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Climate change: How early childhood education can help

Climate change: How early childhood education can help

Hands seen above a growing garden including kale.

Untrained eyes may not see the small community garden. Coast and Straits Salish territory — on what passersby commonly know as the University of Victoria campus — might look unruly. Bursting with dandelions, lamb’s ear and grasses, it’s difficult to tell where the garden starts and where it ends.

It is always interesting to see where these boundaries begin and end. fruitful challengeThe garden is now open to children, educators, researchers and other members of the University of Victoria child-care center who work in it.

The group chose to dig in the garden with gusto rather than manage it. They didn’t know what was growing there or how. Those unknowns allowed them to move beyond the idea of a “controlled garden plot.” Instead, they think about what belongs and why, to consider what else they do not know.

These approaches are crucial for the children of this generation and generations to come who inherit an inheritance Ecologically precarious World.

Climate Action Childhood Network

The program includes educators from the University of Victoria, as well as educators from more than 10 early childhood centres that collaborate in five countries (Australian Ecuador, Canada, United States, United Kingdom, and the United States). Climate Action Childhood Network.

As the director, this network is comprised of international interdisciplinary practitioners and researchers. I believe it is important to generate responses to climate change by creating and experimenting alongside young kids. Different early childhood centres offer climate-specific experiences that help children explore topics such as food, energy, weather, and waste.

Young children today face many environmental challenges, including toxicity, destruction, toxicity, drought, pollution and wildfires. However, children are not often consulted or included when making environmental decisions.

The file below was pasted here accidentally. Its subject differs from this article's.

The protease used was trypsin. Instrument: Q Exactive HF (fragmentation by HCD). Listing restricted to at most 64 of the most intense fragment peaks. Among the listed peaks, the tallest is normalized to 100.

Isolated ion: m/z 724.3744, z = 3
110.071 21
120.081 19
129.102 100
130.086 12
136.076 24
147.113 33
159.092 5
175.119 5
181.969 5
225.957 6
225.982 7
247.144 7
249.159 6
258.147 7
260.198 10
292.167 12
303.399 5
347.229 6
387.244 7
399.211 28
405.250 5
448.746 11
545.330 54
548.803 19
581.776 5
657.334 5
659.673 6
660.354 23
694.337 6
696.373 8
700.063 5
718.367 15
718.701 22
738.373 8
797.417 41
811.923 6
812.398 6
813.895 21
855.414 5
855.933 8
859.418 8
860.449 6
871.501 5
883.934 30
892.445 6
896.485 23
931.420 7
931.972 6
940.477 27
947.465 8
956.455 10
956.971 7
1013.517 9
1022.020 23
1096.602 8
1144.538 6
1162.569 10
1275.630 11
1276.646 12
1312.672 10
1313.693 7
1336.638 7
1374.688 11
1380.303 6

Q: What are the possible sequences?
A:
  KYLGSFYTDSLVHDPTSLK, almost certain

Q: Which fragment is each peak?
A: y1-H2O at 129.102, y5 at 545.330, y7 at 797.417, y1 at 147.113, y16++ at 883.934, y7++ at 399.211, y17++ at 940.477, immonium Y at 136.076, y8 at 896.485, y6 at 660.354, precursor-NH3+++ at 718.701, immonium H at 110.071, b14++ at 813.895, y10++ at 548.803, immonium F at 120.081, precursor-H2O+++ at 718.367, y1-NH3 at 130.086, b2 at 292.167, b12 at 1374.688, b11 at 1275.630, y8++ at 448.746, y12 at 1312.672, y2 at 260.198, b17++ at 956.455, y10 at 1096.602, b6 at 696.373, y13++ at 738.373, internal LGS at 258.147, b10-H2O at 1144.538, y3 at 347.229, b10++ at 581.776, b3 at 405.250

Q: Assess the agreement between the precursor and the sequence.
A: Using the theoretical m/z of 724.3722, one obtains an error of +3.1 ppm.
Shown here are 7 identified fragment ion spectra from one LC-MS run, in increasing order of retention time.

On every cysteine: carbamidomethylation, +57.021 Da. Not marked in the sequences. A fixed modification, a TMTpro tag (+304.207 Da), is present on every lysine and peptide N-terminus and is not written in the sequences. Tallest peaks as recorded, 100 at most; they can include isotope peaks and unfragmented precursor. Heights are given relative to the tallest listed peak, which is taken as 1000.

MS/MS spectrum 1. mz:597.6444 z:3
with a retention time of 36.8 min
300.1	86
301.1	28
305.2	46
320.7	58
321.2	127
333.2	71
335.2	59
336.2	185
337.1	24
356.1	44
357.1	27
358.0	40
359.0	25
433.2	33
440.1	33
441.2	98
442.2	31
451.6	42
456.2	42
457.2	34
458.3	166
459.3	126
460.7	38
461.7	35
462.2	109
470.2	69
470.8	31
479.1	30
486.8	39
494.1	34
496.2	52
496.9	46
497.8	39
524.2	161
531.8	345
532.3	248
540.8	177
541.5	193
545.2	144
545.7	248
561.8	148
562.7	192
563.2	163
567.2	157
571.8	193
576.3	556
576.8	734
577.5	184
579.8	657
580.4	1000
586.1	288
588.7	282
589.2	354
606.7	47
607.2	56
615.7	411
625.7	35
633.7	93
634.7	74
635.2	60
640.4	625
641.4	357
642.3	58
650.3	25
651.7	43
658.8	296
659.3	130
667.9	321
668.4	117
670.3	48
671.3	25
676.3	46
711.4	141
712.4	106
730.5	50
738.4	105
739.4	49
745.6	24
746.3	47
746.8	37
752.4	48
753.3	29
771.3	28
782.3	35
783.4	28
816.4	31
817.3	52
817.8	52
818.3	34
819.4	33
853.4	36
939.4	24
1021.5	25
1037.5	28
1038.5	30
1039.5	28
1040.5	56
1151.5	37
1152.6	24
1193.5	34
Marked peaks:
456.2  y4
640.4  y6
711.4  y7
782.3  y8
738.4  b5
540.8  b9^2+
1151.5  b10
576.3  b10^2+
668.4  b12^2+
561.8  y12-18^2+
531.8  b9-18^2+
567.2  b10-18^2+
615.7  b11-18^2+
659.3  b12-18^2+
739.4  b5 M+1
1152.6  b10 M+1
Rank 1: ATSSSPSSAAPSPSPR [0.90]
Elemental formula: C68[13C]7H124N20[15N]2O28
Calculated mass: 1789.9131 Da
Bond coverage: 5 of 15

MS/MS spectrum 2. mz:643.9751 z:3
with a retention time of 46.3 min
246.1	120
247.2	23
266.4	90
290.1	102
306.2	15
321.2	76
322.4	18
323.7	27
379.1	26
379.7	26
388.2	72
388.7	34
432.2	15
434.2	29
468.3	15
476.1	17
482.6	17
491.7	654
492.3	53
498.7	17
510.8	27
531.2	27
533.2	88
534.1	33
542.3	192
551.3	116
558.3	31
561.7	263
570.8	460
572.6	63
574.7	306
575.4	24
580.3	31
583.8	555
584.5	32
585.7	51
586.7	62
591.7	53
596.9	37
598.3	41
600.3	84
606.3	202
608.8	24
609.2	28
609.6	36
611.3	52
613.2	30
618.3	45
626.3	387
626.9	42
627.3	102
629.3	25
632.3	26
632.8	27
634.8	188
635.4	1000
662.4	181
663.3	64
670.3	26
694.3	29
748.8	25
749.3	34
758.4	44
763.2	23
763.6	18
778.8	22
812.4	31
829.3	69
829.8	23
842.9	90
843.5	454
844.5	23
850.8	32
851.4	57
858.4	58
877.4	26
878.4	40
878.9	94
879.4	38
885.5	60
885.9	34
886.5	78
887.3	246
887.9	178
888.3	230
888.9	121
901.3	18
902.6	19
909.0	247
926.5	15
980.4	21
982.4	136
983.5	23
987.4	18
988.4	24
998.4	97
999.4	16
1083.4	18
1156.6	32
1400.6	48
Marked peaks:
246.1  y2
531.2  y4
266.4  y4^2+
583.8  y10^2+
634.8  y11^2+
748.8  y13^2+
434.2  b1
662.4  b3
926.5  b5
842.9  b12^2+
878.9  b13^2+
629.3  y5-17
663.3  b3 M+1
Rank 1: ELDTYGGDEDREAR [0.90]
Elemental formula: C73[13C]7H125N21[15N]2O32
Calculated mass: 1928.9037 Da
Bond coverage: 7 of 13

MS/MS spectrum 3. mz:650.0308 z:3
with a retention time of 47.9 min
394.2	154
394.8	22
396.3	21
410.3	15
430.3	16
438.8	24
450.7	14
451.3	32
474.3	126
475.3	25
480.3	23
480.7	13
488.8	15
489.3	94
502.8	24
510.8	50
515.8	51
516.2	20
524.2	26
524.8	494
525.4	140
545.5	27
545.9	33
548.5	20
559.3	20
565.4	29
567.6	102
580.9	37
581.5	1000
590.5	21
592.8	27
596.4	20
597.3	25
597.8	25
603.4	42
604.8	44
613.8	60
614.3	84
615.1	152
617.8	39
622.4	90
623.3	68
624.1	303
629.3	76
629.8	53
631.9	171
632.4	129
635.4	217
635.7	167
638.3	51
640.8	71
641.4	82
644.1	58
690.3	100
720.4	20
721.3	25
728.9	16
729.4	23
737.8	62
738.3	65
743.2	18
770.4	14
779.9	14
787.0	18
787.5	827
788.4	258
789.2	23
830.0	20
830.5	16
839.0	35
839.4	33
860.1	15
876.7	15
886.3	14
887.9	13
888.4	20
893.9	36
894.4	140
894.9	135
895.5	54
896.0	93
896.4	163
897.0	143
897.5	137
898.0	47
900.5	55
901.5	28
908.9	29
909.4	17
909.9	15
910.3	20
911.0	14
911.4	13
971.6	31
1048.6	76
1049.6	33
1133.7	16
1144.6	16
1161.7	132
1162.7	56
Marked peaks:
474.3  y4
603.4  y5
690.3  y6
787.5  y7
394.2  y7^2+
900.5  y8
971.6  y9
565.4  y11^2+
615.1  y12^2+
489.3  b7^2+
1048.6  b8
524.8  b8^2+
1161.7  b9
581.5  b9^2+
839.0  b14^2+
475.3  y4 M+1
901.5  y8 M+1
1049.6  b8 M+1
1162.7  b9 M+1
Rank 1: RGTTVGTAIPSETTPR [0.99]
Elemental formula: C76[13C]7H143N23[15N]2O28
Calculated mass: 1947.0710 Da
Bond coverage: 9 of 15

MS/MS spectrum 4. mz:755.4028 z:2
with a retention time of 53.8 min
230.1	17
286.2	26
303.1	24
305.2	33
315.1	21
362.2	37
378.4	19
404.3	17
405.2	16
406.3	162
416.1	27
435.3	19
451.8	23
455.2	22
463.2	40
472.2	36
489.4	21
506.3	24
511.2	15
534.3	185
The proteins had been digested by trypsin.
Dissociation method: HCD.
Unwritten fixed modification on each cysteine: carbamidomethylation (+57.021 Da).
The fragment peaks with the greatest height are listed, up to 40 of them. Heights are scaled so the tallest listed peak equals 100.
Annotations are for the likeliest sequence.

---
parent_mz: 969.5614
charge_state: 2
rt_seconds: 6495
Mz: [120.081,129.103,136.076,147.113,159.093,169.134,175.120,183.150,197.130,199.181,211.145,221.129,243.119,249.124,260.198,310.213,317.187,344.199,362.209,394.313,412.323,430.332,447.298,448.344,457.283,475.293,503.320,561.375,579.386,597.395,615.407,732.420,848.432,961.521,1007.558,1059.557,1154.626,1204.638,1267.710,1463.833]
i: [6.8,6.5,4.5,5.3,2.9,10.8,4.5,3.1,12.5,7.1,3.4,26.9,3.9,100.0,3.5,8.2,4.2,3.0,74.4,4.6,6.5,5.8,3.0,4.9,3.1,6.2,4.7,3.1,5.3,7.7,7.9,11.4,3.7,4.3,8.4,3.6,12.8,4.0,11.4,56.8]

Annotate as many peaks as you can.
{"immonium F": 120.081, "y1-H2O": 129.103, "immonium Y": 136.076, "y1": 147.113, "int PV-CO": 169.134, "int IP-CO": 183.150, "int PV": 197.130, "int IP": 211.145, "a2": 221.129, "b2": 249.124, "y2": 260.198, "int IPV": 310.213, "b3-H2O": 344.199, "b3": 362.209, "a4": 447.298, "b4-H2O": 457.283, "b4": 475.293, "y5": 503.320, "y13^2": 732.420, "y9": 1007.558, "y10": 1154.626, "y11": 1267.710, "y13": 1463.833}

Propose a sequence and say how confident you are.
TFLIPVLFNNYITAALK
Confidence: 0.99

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We believe that a A paradigm shiftEarly childhood education can help you make deeper social changes. This shift involves moving away from information-driven learning.
Learning that is situated, speculative, and experimental.

Hands seen above a growing garden including kale.
A Climate Action Childhood Network garden was created by children at a Toronto child-care center.
(Lisa Gagliardi), Author provided (no reuse).

Collaborate and learn from garden inhabitants

It can start with something like the Vancouver Island community garden, which is managed by researchers B. Denise Hodgins & Narda NelsonThat challenges ideas around Management and stewardship. There, the children are learning to collaborate with the community garden’s inhabitants: by planting, digging, fertilizing, watering and responding to the garden’s own actions.

Prior to working with children to cultivate an awareness of Lekwungen food systems — a system of relations that predates settler colonial garden practices on these lands — educators attended Cheryl Bryce leads a Colonial Reality Tour. Bryce is from Songhees Nation, also known as Lekwungen. Dialog was also had between educators With Earl Claxton Jr., a SȾÁ,UTW̱ (Tsawout) W̱SÁNEĆ (Saanich) Elder, ethnobotanist and Knowledge Keeper.

Challenge assumptions

When educators invite children’s speculations, we can tap into other worlds that allow us to imagine alternatives.

“These beans are going to grow so high they will reach the clouds!” one child said on a recent visit to the garden. This beautiful declaration challenges us to question our assumptions.

The Climate Action Childhood Network is a partner with the Common Worlds Research Collective, Early childhood education is seen as a collective practice of “learning with” others. The goal is to move beyond learning “about” the climate crisis to seeing ourselves as part of it.

A stack of cut trees seen behind a mesh fence that is lined with children's drawings.